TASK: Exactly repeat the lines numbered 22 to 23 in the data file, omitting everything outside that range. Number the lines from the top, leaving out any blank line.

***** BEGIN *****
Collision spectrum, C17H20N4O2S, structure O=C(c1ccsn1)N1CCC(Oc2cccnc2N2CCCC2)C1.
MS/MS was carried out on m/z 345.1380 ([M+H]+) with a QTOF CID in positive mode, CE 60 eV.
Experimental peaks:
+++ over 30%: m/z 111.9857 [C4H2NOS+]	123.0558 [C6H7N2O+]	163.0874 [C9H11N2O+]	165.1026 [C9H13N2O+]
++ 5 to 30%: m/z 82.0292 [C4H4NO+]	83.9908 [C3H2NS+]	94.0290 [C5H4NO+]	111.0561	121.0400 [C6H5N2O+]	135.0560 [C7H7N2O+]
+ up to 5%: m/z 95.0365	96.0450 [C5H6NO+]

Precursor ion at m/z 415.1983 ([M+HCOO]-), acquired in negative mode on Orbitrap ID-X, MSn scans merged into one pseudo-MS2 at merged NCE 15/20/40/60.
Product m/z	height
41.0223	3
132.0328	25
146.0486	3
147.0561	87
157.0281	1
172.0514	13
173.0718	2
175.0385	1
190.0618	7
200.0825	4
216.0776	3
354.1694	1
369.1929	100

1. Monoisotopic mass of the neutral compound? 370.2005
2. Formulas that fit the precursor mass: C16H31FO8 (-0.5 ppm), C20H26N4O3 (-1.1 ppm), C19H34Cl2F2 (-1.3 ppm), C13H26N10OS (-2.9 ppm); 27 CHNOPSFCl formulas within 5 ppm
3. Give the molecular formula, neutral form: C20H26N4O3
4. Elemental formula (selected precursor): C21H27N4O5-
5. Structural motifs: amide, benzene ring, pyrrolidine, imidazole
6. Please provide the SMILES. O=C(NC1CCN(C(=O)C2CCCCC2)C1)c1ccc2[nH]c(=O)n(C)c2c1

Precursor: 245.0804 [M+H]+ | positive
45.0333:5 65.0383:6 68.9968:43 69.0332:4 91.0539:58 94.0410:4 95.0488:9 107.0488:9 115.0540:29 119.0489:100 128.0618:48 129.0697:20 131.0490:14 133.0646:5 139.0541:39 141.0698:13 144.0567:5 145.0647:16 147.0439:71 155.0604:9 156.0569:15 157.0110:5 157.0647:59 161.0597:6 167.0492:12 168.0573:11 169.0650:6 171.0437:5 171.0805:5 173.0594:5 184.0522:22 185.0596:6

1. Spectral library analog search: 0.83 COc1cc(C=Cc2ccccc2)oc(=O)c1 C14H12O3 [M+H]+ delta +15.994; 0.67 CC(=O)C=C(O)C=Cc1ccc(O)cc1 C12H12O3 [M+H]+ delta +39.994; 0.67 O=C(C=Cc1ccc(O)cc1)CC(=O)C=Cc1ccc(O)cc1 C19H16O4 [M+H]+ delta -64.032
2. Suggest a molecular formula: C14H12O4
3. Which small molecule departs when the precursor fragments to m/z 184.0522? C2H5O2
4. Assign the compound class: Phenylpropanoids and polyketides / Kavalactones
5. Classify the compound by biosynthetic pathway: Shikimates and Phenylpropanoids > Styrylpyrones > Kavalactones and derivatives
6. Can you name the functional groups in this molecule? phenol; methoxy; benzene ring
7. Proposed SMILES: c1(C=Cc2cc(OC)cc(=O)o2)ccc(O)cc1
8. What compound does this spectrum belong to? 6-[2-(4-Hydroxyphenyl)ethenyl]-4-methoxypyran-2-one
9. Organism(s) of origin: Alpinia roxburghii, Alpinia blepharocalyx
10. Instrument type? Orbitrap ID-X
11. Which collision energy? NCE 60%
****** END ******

1. Monoisotopic mass of the neutral compound? 370.2005
2. Formulas that fit the precursor mass: C16H31FO8 (-0.5 ppm), C20H26N4O3 (-1.1 ppm), C19H34Cl2F2 (-1.3 ppm), C13H26N10OS (-2.9 ppm); 27 CHNOPSFCl formulas within 5 ppm